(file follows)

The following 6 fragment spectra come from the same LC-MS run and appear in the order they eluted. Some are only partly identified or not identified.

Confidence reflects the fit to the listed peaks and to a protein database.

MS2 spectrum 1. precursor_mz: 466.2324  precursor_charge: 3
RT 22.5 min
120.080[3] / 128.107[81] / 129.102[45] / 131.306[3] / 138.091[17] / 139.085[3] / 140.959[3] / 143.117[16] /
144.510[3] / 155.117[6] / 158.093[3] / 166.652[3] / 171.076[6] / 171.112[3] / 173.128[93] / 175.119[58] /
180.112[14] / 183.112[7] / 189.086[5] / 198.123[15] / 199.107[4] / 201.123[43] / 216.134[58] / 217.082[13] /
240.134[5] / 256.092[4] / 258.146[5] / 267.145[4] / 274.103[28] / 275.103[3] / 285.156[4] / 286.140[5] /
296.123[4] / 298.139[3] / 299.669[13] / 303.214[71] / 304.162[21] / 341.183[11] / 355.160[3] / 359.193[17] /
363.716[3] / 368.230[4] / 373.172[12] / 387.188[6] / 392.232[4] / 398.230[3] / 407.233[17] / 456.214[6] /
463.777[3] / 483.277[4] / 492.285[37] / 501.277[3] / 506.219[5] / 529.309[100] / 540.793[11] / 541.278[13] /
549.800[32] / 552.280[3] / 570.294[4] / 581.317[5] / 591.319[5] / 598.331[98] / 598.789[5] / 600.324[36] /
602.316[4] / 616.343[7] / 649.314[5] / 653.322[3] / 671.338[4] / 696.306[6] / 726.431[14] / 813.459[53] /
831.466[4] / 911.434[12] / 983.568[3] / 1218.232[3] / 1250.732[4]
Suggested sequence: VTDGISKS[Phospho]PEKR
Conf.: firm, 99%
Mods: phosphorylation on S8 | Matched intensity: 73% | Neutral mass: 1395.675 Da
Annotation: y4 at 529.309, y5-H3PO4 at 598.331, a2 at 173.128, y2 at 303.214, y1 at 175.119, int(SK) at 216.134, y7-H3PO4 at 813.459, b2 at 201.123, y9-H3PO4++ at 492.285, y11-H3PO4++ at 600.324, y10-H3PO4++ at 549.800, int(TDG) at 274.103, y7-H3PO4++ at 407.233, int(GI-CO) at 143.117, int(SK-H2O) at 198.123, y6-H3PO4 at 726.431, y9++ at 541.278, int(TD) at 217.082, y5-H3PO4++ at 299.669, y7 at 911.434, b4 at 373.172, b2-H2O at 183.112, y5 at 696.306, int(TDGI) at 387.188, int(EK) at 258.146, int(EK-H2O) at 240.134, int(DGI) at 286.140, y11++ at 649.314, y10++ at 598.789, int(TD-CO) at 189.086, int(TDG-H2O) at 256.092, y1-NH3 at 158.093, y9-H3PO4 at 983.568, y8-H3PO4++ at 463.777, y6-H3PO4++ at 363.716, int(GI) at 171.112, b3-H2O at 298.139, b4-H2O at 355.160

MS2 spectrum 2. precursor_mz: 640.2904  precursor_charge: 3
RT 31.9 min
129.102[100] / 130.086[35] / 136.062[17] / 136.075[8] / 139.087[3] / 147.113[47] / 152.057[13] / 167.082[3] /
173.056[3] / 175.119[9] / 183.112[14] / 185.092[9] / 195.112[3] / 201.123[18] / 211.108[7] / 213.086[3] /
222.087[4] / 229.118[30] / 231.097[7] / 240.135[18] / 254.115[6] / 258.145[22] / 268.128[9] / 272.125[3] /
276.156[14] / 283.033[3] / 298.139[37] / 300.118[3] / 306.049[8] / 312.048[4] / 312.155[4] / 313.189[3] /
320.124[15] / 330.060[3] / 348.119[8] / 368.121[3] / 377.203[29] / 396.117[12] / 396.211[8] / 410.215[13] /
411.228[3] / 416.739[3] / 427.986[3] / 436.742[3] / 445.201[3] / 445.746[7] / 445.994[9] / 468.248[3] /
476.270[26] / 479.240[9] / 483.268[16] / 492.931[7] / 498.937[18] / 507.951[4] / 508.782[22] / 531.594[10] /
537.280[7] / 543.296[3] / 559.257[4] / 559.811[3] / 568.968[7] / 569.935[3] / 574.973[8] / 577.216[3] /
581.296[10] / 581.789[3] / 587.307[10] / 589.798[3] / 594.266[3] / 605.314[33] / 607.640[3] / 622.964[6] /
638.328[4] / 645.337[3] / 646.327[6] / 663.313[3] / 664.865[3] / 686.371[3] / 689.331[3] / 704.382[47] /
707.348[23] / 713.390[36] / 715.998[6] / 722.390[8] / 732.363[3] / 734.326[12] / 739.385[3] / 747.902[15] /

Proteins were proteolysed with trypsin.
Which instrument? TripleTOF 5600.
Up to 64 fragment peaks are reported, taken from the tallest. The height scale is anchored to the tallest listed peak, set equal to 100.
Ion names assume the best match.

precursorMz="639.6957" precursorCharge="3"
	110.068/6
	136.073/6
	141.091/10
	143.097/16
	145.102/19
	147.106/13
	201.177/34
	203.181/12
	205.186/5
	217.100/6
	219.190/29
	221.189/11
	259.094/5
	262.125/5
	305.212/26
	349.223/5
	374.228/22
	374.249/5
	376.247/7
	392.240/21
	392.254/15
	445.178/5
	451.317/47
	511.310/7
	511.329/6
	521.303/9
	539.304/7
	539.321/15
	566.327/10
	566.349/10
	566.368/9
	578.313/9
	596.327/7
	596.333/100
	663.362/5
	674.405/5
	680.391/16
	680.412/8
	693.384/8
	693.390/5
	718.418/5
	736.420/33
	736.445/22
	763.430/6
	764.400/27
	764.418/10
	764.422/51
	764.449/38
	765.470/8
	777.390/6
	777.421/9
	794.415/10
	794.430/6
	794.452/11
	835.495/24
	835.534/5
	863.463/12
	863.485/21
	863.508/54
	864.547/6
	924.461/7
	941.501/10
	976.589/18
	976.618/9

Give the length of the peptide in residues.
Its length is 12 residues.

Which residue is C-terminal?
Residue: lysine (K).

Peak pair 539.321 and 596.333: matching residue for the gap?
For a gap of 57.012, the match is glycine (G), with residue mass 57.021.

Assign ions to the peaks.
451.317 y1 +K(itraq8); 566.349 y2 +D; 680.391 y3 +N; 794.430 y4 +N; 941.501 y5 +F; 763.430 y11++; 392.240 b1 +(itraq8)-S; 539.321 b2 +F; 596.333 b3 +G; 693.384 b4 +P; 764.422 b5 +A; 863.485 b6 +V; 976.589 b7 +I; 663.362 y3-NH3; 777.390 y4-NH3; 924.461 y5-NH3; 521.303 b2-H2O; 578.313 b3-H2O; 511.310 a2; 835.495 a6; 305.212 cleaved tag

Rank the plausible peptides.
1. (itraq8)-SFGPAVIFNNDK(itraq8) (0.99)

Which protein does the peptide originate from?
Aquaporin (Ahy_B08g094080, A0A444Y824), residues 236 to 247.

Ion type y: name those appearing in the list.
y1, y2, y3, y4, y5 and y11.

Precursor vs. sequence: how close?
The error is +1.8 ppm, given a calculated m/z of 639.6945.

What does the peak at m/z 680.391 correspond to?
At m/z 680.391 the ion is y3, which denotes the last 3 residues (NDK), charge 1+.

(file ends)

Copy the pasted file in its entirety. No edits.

The following 6 fragment spectra come from the same LC-MS run and appear in the order they eluted. Some are only partly identified or not identified.

Confidence reflects the fit to the listed peaks and to a protein database.

MS2 spectrum 1. precursor_mz: 466.2324  precursor_charge: 3
RT 22.5 min
120.080[3] / 128.107[81] / 129.102[45] / 131.306[3] / 138.091[17] / 139.085[3] / 140.959[3] / 143.117[16] /
144.510[3] / 155.117[6] / 158.093[3] / 166.652[3] / 171.076[6] / 171.112[3] / 173.128[93] / 175.119[58] /
180.112[14] / 183.112[7] / 189.086[5] / 198.123[15] / 199.107[4] / 201.123[43] / 216.134[58] / 217.082[13] /
240.134[5] / 256.092[4] / 258.146[5] / 267.145[4] / 274.103[28] / 275.103[3] / 285.156[4] / 286.140[5] /
296.123[4] / 298.139[3] / 299.669[13] / 303.214[71] / 304.162[21] / 341.183[11] / 355.160[3] / 359.193[17] /
363.716[3] / 368.230[4] / 373.172[12] / 387.188[6] / 392.232[4] / 398.230[3] / 407.233[17] / 456.214[6] /
463.777[3] / 483.277[4] / 492.285[37] / 501.277[3] / 506.219[5] / 529.309[100] / 540.793[11] / 541.278[13] /
549.800[32] / 552.280[3] / 570.294[4] / 581.317[5] / 591.319[5] / 598.331[98] / 598.789[5] / 600.324[36] /
602.316[4] / 616.343[7] / 649.314[5] / 653.322[3] / 671.338[4] / 696.306[6] / 726.431[14] / 813.459[53] /
831.466[4] / 911.434[12] / 983.568[3] / 1218.232[3] / 1250.732[4]
Suggested sequence: VTDGISKS[Phospho]PEKR
Conf.: firm, 99%
Mods: phosphorylation on S8 | Matched intensity: 73% | Neutral mass: 1395.675 Da
Annotation: y4 at 529.309, y5-H3PO4 at 598.331, a2 at 173.128, y2 at 303.214, y1 at 175.119, int(SK) at 216.134, y7-H3PO4 at 813.459, b2 at 201.123, y9-H3PO4++ at 492.285, y11-H3PO4++ at 600.324, y10-H3PO4++ at 549.800, int(TDG) at 274.103, y7-H3PO4++ at 407.233, int(GI-CO) at 143.117, int(SK-H2O) at 198.123, y6-H3PO4 at 726.431, y9++ at 541.278, int(TD) at 217.082, y5-H3PO4++ at 299.669, y7 at 911.434, b4 at 373.172, b2-H2O at 183.112, y5 at 696.306, int(TDGI) at 387.188, int(EK) at 258.146, int(EK-H2O) at 240.134, int(DGI) at 286.140, y11++ at 649.314, y10++ at 598.789, int(TD-CO) at 189.086, int(TDG-H2O) at 256.092, y1-NH3 at 158.093, y9-H3PO4 at 983.568, y8-H3PO4++ at 463.777, y6-H3PO4++ at 363.716, int(GI) at 171.112, b3-H2O at 298.139, b4-H2O at 355.160

MS2 spectrum 2. precursor_mz: 640.2904  precursor_charge: 3
RT 31.9 min
129.102[100] / 130.086[35] / 136.062[17] / 136.075[8] / 139.087[3] / 147.113[47] / 152.057[13] / 167.082[3] /
173.056[3] / 175.119[9] / 183.112[14] / 185.092[9] / 195.112[3] / 201.123[18] / 211.108[7] / 213.086[3] /
222.087[4] / 229.118[30] / 231.097[7] / 240.135[18] / 254.115[6] / 258.145[22] / 268.128[9] / 272.125[3] /
276.156[14] / 283.033[3] / 298.139[37] / 300.118[3] / 306.049[8] / 312.048[4] / 312.155[4] / 313.189[3] /
320.124[15] / 330.060[3] / 348.119[8] / 368.121[3] / 377.203[29] / 396.117[12] / 396.211[8] / 410.215[13] /
411.228[3] / 416.739[3] / 427.986[3] / 436.742[3] / 445.201[3] / 445.746[7] / 445.994[9] / 468.248[3] /
476.270[26] / 479.240[9] / 483.268[16] / 492.931[7] / 498.937[18] / 507.951[4] / 508.782[22] / 531.594[10] /
537.280[7] / 543.296[3] / 559.257[4] / 559.811[3] / 568.968[7] / 569.935[3] / 574.973[8] / 577.216[3] /
581.296[10] / 581.789[3] / 587.307[10] / 589.798[3] / 594.266[3] / 605.314[33] / 607.640[3] / 622.964[6] /
638.328[4] / 645.337[3] / 646.327[6] / 663.313[3] / 664.865[3] / 686.371[3] / 689.331[3] / 704.382[47] /
707.348[23] / 713.390[36] / 715.998[6] / 722.390[8] / 732.363[3] / 734.326[12] / 739.385[3] / 747.902[15] /

Proteins were proteolysed with trypsin.
Which instrument? TripleTOF 5600.
Up to 64 fragment peaks are reported, taken from the tallest. The height scale is anchored to the tallest listed peak, set equal to 100.
Ion names assume the best match.

precursorMz="639.6957" precursorCharge="3"
	110.068/6
	136.073/6
	141.091/10
	143.097/16
	145.102/19
	147.106/13
	201.177/34
	203.181/12
	205.186/5
	217.100/6
	219.190/29
	221.189/11
	259.094/5
	262.125/5
	305.212/26
	349.223/5
	374.228/22
	374.249/5
	376.247/7
	392.240/21
	392.254/15
	445.178/5
	451.317/47
	511.310/7
	511.329/6
	521.303/9
	539.304/7
	539.321/15
	566.327/10
	566.349/10
	566.368/9
	578.313/9
	596.327/7
	596.333/100
	663.362/5
	674.405/5
	680.391/16
	680.412/8
	693.384/8
	693.390/5
	718.418/5
	736.420/33
	736.445/22
	763.430/6
	764.400/27
	764.418/10
	764.422/51
	764.449/38
	765.470/8
	777.390/6
	777.421/9
	794.415/10
	794.430/6
	794.452/11
	835.495/24
	835.534/5
	863.463/12
	863.485/21
	863.508/54
	864.547/6
	924.461/7
	941.501/10
	976.589/18
	976.618/9

Give the length of the peptide in residues.
Its length is 12 residues.

Which residue is C-terminal?
Residue: lysine (K).

Peak pair 539.321 and 596.333: matching residue for the gap?
For a gap of 57.012, the match is glycine (G), with residue mass 57.021.

Assign ions to the peaks.
451.317 y1 +K(itraq8); 566.349 y2 +D; 680.391 y3 +N; 794.430 y4 +N; 941.501 y5 +F; 763.430 y11++; 392.240 b1 +(itraq8)-S; 539.321 b2 +F; 596.333 b3 +G; 693.384 b4 +P; 764.422 b5 +A; 863.485 b6 +V; 976.589 b7 +I; 663.362 y3-NH3; 777.390 y4-NH3; 924.461 y5-NH3; 521.303 b2-H2O; 578.313 b3-H2O; 511.310 a2; 835.495 a6; 305.212 cleaved tag

Rank the plausible peptides.
1. (itraq8)-SFGPAVIFNNDK(itraq8) (0.99)

Which protein does the peptide originate from?
Aquaporin (Ahy_B08g094080, A0A444Y824), residues 236 to 247.

Ion type y: name those appearing in the list.
y1, y2, y3, y4, y5 and y11.

Precursor vs. sequence: how close?
The error is +1.8 ppm, given a calculated m/z of 639.6945.

What does the peak at m/z 680.391 correspond to?
At m/z 680.391 the ion is y3, which denotes the last 3 residues (NDK), charge 1+.